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Michael S. Davis v. Ken Clark

May 31, 2011

MICHAEL S. DAVIS,
PETITIONER,
v.
KEN CLARK, WARDEN, RESPONDENT.



The opinion of the court was delivered by: Sheila K. Oberto United States Magistrate Judge

FINDINGS AND RECOMMENDATIONS RE: RESPONDENT'S MOTION TO DISMISS THE PETITION (DOCS. 13-14)

FINDINGS AND RECOMMENDATIONS TO DISMISS THE PETITION WITHOUT LEAVE TO AMEND, DECLINE TO ISSUE A CERTIFICATE OF APPEALABILITY, AND DIRECT THE CLERK TO CLOSE THE CASE (DOCS. 1, 13-14)

Petitioner is a state prisoner proceeding pro se and in forma pauperis with a petition for writ of habeas corpus pursuant to 28 U.S.C. § 2254. Pursuant to 28 U.S.C. § 636(c)(1), Petitioner has consented to the jurisdiction of the United States Magistrate Judge to conduct all further proceedings in the case, including the entry of final judgment, by manifesting consent in a signed writing filed by Petitioner on October 14, 2010 (doc. 5). Pending before the Court is the Respondent's motion to dismiss the petition, which was filed on February 15, 2011, and served on Petitioner on the same date. (Docs. 13-14; doc. 13, p. 4.) No opposition was filed by Petitioner.

I. Proceeding pursuant to a Motion to Dismiss

Because the petition was filed after April 24, 1996, the effective date of the Antiterrorism and Effective Death Penalty Act of 1996 (AEDPA), the AEDPA applies to the petition. Lindh v. Murphy, 521 U.S. 320, 327 (1997); Jeffries v. Wood, 114 F.3d 1484, 1499 (9th Cir. 1997).

A district court may entertain a petition for a writ of habeas corpus by a person in custody pursuant to the judgment of a state court only on the ground that the custody is in violation of the Constitution, laws, or treaties of the United States. 28 U.S.C. §§ 2254(a), 2241(c)(3); Williams v. Taylor, 529 U.S. 362, 375 n.7 (2000); Wilson v. Corcoran, 562 U.S. --, -, 131 S.Ct. 13, 16 (2010) (per curiam).

Rule 4 of the Rules Governing Section 2254 Cases (Habeas Rules) allows a district court to dismiss a petition if it "plainly appears from the face of the petition and any exhibits annexed to it that the petitioner is not entitled to relief in the district court...."

The Ninth Circuit has allowed respondents to file motions to dismiss pursuant to Rule 4 instead of answers if the motion to dismiss attacks the pleadings by claiming that the petitioner has failed to exhaust state remedies or has violated the state's procedural rules. See, e.g., O'Bremski v. Maass, 915 F.2d 418, 420 (9th Cir. 1990) (using Rule 4 to evaluate a motion to dismiss a petition for failure to exhaust state remedies); White v. Lewis, 874 F.2d 599, 602-03 (9th Cir. 1989) (using Rule 4 to review a motion to dismiss for state procedural default); Hillery v. Pulley, 533 F.Supp. 1189, 1194 & n.12 (E.D.Cal. 1982) (same).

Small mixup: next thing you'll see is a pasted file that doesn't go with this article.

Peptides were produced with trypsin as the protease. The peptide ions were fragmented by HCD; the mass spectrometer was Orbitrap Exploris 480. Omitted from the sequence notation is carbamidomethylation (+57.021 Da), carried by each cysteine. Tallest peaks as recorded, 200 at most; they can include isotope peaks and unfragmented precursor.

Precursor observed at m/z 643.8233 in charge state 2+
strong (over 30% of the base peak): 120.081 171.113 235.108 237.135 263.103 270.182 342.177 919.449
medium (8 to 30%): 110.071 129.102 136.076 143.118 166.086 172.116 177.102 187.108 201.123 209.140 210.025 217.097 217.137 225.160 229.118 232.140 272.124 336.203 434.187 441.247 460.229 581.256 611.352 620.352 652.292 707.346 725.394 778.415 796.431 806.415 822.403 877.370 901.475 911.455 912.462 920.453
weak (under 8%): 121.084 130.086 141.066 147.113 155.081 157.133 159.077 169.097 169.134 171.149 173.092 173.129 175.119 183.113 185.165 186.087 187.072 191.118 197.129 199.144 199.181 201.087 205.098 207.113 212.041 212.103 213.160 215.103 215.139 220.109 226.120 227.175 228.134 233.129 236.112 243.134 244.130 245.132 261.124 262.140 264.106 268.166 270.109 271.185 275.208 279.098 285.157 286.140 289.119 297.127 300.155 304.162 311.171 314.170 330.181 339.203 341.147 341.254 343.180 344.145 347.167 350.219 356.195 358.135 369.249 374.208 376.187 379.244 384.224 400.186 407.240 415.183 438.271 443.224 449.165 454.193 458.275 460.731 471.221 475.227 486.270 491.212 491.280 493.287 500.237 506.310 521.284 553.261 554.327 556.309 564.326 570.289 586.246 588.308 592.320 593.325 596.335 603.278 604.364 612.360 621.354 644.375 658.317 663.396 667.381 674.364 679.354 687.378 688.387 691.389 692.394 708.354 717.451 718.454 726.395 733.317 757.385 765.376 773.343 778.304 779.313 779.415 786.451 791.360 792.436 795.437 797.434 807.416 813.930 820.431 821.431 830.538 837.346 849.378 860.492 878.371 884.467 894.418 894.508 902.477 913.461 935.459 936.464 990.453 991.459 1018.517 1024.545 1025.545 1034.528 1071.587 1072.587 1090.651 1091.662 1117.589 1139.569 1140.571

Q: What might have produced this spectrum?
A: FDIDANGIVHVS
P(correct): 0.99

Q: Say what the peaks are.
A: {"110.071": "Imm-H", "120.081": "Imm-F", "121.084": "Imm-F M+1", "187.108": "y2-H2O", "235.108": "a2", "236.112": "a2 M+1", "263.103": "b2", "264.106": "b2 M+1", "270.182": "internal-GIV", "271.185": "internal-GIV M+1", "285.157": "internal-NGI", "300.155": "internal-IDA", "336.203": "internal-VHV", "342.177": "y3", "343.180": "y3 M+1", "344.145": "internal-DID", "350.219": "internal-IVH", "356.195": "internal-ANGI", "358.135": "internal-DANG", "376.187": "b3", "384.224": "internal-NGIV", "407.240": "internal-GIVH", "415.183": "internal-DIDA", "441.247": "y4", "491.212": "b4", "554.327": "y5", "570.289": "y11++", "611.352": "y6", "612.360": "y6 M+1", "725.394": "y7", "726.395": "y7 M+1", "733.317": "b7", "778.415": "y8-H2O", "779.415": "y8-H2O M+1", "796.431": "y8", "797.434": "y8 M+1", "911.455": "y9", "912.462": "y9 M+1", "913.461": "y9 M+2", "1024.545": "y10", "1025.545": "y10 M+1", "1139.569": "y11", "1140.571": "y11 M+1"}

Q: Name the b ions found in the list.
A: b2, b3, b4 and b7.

Thus, a respondent may file a motion to dismiss after the Court orders the respondent to respond, and the Court should use Rule 4 standards to review a motion to dismiss filed before a formal answer. See, Hillery, 533 F. Supp. at 1194 & n.12.

In this case, upon being directed to respond to the petition by way of answer or motion, Respondent filed the motion to dismiss. The material facts pertinent to the motion are contained in the pleadings and in copies of the official records of state parole and judicial proceedings which have been provided by the parties, and as to which there is no factual dispute. Because Respondent's motion to dismiss is similar in procedural standing to motions to dismiss on procedural grounds, the Court will review Respondent's motion to dismiss pursuant to its authority under Rule 4.

II. Background

Petitioner alleges that he was an inmate of the California Substance Abuse Treatment Facility and State Prison at Corcoran, California (CSATF) serving a sentence of twenty-five (25) years to life imposed by the San Bernardino County Superior Court upon Petitioner's conviction of first degree murder in 1994. (Pet.

1.) Petitioner challenges the decision of California's Board of Parole Hearings (BPH) finding Petitioner unsuitable for parole after a hearing held on September 4, 2008. (Pet. 3.) Petitioner alleges that his due process rights were violated because the BPH denied parole without any evidence to support the determination that Petitioner posed a current, unreasonable risk of danger. (Pet. 3.) Petitioner argues that the BPH improperly relied on Petitioner's commitment offense, unstable social history, prior juvenile criminality, and lack of insight into the commitment offense. (Pet. 11-19.)

Petitioner has attached a copy of the transcript of the parole hearing held before the BPH on September 4, 2008. (Pet. 22-151.) The transcript reflects that Petitioner received documents before the parole hearing and was given an opportunity to correct or clarify the record (pet. 28-29, 115); appeared at the hearing (pet. 22, 138); addressed the BPH under oath concerning multiple factors of parole suitability (pet. 29-120); made a personal statement to the BPH concerning his suitability for parole (pet. 134-36); and ...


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